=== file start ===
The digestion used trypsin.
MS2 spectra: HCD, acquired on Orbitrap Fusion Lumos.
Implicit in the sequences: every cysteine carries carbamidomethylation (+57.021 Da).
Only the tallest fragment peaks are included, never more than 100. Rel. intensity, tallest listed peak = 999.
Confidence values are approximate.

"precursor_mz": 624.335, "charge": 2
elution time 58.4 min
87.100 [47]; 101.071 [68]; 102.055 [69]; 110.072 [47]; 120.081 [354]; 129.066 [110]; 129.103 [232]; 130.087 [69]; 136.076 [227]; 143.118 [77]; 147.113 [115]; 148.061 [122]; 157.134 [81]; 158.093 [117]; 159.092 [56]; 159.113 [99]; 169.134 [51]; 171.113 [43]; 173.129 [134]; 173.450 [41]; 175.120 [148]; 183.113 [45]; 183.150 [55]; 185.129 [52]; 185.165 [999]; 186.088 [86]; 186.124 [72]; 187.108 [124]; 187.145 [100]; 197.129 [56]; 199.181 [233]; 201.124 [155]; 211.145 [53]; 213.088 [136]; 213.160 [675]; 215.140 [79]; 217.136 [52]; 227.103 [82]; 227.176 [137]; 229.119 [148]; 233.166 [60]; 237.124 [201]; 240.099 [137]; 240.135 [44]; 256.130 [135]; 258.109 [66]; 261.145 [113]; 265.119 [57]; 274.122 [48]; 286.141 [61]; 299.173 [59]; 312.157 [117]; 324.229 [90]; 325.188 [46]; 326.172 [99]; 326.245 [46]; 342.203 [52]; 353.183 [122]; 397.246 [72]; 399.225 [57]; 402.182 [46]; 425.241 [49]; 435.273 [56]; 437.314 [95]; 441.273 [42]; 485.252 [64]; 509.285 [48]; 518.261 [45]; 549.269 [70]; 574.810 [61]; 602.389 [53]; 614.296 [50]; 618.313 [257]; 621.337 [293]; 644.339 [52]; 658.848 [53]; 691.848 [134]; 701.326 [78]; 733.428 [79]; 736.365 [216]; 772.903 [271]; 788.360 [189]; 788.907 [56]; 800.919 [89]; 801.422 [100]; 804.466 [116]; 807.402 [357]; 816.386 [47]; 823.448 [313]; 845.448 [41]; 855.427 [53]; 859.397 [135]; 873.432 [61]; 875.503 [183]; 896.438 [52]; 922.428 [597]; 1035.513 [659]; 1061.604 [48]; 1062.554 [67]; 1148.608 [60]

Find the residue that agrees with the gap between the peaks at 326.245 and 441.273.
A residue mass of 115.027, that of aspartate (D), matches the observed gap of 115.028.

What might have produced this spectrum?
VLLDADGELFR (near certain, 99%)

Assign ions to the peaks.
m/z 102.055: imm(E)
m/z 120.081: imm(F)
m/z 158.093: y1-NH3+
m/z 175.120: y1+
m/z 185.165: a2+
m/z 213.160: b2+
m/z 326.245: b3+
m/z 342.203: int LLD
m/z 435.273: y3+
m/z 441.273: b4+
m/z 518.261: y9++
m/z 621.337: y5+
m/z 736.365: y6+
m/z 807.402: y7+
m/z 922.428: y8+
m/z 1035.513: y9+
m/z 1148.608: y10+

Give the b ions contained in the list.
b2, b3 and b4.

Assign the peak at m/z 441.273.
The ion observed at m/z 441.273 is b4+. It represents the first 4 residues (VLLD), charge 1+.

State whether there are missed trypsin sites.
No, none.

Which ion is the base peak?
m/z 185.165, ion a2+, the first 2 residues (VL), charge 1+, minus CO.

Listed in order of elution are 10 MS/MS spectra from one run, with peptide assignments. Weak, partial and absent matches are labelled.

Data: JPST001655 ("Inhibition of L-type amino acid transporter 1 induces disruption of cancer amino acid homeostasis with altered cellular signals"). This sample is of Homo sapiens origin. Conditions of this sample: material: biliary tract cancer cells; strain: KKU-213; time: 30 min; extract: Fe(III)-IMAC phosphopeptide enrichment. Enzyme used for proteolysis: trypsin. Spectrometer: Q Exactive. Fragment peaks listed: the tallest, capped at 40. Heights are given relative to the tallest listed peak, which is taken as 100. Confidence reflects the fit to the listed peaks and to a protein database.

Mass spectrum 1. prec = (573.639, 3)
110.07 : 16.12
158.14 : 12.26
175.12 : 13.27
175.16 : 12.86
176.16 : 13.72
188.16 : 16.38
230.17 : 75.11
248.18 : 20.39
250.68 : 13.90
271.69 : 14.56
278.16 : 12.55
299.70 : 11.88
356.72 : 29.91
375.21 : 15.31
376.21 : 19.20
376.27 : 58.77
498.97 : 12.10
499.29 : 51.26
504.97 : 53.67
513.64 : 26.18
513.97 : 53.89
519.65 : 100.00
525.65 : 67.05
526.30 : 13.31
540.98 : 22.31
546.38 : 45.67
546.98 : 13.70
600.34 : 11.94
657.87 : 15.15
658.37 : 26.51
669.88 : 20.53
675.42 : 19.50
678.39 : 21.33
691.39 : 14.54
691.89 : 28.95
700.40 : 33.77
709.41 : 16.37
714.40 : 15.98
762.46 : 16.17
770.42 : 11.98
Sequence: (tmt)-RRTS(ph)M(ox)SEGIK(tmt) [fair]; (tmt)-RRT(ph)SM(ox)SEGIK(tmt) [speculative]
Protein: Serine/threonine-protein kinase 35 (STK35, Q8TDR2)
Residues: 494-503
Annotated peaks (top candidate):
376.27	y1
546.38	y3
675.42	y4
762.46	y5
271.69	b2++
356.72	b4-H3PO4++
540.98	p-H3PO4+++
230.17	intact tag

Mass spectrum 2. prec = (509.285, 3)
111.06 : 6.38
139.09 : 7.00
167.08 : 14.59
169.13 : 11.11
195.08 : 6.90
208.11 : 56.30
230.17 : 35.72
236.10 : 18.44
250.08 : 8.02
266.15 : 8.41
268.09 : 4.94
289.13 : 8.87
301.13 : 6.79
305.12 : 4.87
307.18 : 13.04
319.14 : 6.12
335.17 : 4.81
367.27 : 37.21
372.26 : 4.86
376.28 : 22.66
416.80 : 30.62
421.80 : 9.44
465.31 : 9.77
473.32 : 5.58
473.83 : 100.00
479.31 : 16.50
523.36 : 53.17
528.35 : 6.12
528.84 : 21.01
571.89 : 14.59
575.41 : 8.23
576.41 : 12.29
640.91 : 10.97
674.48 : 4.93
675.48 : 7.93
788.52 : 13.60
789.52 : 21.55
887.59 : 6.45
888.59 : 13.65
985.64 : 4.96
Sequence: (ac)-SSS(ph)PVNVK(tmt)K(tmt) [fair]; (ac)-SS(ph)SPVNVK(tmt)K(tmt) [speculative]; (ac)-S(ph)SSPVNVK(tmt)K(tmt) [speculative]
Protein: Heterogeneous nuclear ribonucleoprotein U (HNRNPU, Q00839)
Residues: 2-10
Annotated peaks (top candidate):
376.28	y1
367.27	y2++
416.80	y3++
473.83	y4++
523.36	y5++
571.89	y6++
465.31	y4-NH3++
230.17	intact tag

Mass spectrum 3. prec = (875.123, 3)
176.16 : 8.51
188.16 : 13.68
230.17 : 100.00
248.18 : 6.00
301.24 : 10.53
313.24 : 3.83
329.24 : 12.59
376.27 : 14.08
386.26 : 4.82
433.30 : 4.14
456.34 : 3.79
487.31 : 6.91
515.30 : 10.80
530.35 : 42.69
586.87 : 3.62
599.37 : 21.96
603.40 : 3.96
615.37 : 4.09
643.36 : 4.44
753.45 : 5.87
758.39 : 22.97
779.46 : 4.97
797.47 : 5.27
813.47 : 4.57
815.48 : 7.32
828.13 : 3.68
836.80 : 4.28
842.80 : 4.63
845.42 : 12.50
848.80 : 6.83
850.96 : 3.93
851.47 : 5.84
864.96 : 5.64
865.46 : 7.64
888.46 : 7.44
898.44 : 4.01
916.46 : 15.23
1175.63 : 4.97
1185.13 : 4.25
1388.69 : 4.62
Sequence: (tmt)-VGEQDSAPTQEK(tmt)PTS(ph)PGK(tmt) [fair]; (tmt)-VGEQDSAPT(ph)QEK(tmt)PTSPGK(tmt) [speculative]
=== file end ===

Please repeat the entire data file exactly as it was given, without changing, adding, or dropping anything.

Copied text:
The digestion used trypsin.
MS2 spectra: HCD, acquired on Orbitrap Fusion Lumos.
Implicit in the sequences: every cysteine carries carbamidomethylation (+57.021 Da).
Only the tallest fragment peaks are included, never more than 100. Rel. intensity, tallest listed peak = 999.
Confidence values are approximate.

"precursor_mz": 624.335, "charge": 2
elution time 58.4 min
87.100 [47]; 101.071 [68]; 102.055 [69]; 110.072 [47]; 120.081 [354]; 129.066 [110]; 129.103 [232]; 130.087 [69]; 136.076 [227]; 143.118 [77]; 147.113 [115]; 148.061 [122]; 157.134 [81]; 158.093 [117]; 159.092 [56]; 159.113 [99]; 169.134 [51]; 171.113 [43]; 173.129 [134]; 173.450 [41]; 175.120 [148]; 183.113 [45]; 183.150 [55]; 185.129 [52]; 185.165 [999]; 186.088 [86]; 186.124 [72]; 187.108 [124]; 187.145 [100]; 197.129 [56]; 199.181 [233]; 201.124 [155]; 211.145 [53]; 213.088 [136]; 213.160 [675]; 215.140 [79]; 217.136 [52]; 227.103 [82]; 227.176 [137]; 229.119 [148]; 233.166 [60]; 237.124 [201]; 240.099 [137]; 240.135 [44]; 256.130 [135]; 258.109 [66]; 261.145 [113]; 265.119 [57]; 274.122 [48]; 286.141 [61]; 299.173 [59]; 312.157 [117]; 324.229 [90]; 325.188 [46]; 326.172 [99]; 326.245 [46]; 342.203 [52]; 353.183 [122]; 397.246 [72]; 399.225 [57]; 402.182 [46]; 425.241 [49]; 435.273 [56]; 437.314 [95]; 441.273 [42]; 485.252 [64]; 509.285 [48]; 518.261 [45]; 549.269 [70]; 574.810 [61]; 602.389 [53]; 614.296 [50]; 618.313 [257]; 621.337 [293]; 644.339 [52]; 658.848 [53]; 691.848 [134]; 701.326 [78]; 733.428 [79]; 736.365 [216]; 772.903 [271]; 788.360 [189]; 788.907 [56]; 800.919 [89]; 801.422 [100]; 804.466 [116]; 807.402 [357]; 816.386 [47]; 823.448 [313]; 845.448 [41]; 855.427 [53]; 859.397 [135]; 873.432 [61]; 875.503 [183]; 896.438 [52]; 922.428 [597]; 1035.513 [659]; 1061.604 [48]; 1062.554 [67]; 1148.608 [60]

Find the residue that agrees with the gap between the peaks at 326.245 and 441.273.
A residue mass of 115.027, that of aspartate (D), matches the observed gap of 115.028.

What might have produced this spectrum?
VLLDADGELFR (near certain, 99%)

Assign ions to the peaks.
m/z 102.055: imm(E)
m/z 120.081: imm(F)
m/z 158.093: y1-NH3+
m/z 175.120: y1+
m/z 185.165: a2+
m/z 213.160: b2+
m/z 326.245: b3+
m/z 342.203: int LLD
m/z 435.273: y3+
m/z 441.273: b4+
m/z 518.261: y9++
m/z 621.337: y5+
m/z 736.365: y6+
m/z 807.402: y7+
m/z 922.428: y8+
m/z 1035.513: y9+
m/z 1148.608: y10+

Give the b ions contained in the list.
b2, b3 and b4.

Assign the peak at m/z 441.273.
The ion observed at m/z 441.273 is b4+. It represents the first 4 residues (VLLD), charge 1+.

State whether there are missed trypsin sites.
No, none.

Which ion is the base peak?
m/z 185.165, ion a2+, the first 2 residues (VL), charge 1+, minus CO.

Listed in order of elution are 10 MS/MS spectra from one run, with peptide assignments. Weak, partial and absent matches are labelled.

Data: JPST001655 ("Inhibition of L-type amino acid transporter 1 induces disruption of cancer amino acid homeostasis with altered cellular signals"). This sample is of Homo sapiens origin. Conditions of this sample: material: biliary tract cancer cells; strain: KKU-213; time: 30 min; extract: Fe(III)-IMAC phosphopeptide enrichment. Enzyme used for proteolysis: trypsin. Spectrometer: Q Exactive. Fragment peaks listed: the tallest, capped at 40. Heights are given relative to the tallest listed peak, which is taken as 100. Confidence reflects the fit to the listed peaks and to a protein database.

Mass spectrum 1. prec = (573.639, 3)
110.07 : 16.12
158.14 : 12.26
175.12 : 13.27
175.16 : 12.86
176.16 : 13.72
188.16 : 16.38
230.17 : 75.11
248.18 : 20.39
250.68 : 13.90
271.69 : 14.56
278.16 : 12.55
299.70 : 11.88
356.72 : 29.91
375.21 : 15.31
376.21 : 19.20
376.27 : 58.77
498.97 : 12.10
499.29 : 51.26
504.97 : 53.67
513.64 : 26.18
513.97 : 53.89
519.65 : 100.00
525.65 : 67.05
526.30 : 13.31
540.98 : 22.31
546.38 : 45.67
546.98 : 13.70
600.34 : 11.94
657.87 : 15.15
658.37 : 26.51
669.88 : 20.53
675.42 : 19.50
678.39 : 21.33
691.39 : 14.54
691.89 : 28.95
700.40 : 33.77
709.41 : 16.37
714.40 : 15.98
762.46 : 16.17
770.42 : 11.98
Sequence: (tmt)-RRTS(ph)M(ox)SEGIK(tmt) [fair]; (tmt)-RRT(ph)SM(ox)SEGIK(tmt) [speculative]
Protein: Serine/threonine-protein kinase 35 (STK35, Q8TDR2)
Residues: 494-503
Annotated peaks (top candidate):
376.27	y1
546.38	y3
675.42	y4
762.46	y5
271.69	b2++
356.72	b4-H3PO4++
540.98	p-H3PO4+++
230.17	intact tag

Mass spectrum 2. prec = (509.285, 3)
111.06 : 6.38
139.09 : 7.00
167.08 : 14.59
169.13 : 11.11
195.08 : 6.90
208.11 : 56.30
230.17 : 35.72
236.10 : 18.44
250.08 : 8.02
266.15 : 8.41
268.09 : 4.94
289.13 : 8.87
301.13 : 6.79
305.12 : 4.87
307.18 : 13.04
319.14 : 6.12
335.17 : 4.81
367.27 : 37.21
372.26 : 4.86
376.28 : 22.66
416.80 : 30.62
421.80 : 9.44
465.31 : 9.77
473.32 : 5.58
473.83 : 100.00
479.31 : 16.50
523.36 : 53.17
528.35 : 6.12
528.84 : 21.01
571.89 : 14.59
575.41 : 8.23
576.41 : 12.29
640.91 : 10.97
674.48 : 4.93
675.48 : 7.93
788.52 : 13.60
789.52 : 21.55
887.59 : 6.45
888.59 : 13.65
985.64 : 4.96
Sequence: (ac)-SSS(ph)PVNVK(tmt)K(tmt) [fair]; (ac)-SS(ph)SPVNVK(tmt)K(tmt) [speculative]; (ac)-S(ph)SSPVNVK(tmt)K(tmt) [speculative]
Protein: Heterogeneous nuclear ribonucleoprotein U (HNRNPU, Q00839)
Residues: 2-10
Annotated peaks (top candidate):
376.28	y1
367.27	y2++
416.80	y3++
473.83	y4++
523.36	y5++
571.89	y6++
465.31	y4-NH3++
230.17	intact tag

Mass spectrum 3. prec = (875.123, 3)
176.16 : 8.51
188.16 : 13.68
230.17 : 100.00
248.18 : 6.00
301.24 : 10.53
313.24 : 3.83
329.24 : 12.59
376.27 : 14.08
386.26 : 4.82
433.30 : 4.14
456.34 : 3.79
487.31 : 6.91
515.30 : 10.80
530.35 : 42.69
586.87 : 3.62
599.37 : 21.96
603.40 : 3.96
615.37 : 4.09
643.36 : 4.44
753.45 : 5.87
758.39 : 22.97
779.46 : 4.97
797.47 : 5.27
813.47 : 4.57
815.48 : 7.32
828.13 : 3.68
836.80 : 4.28
842.80 : 4.63
845.42 : 12.50
848.80 : 6.83
850.96 : 3.93
851.47 : 5.84
864.96 : 5.64
865.46 : 7.64
888.46 : 7.44
898.44 : 4.01
916.46 : 15.23
1175.63 : 4.97
1185.13 : 4.25
1388.69 : 4.62
Sequence: (tmt)-VGEQDSAPTQEK(tmt)PTS(ph)PGK(tmt) [fair]; (tmt)-VGEQDSAPT(ph)QEK(tmt)PTSPGK(tmt) [speculative]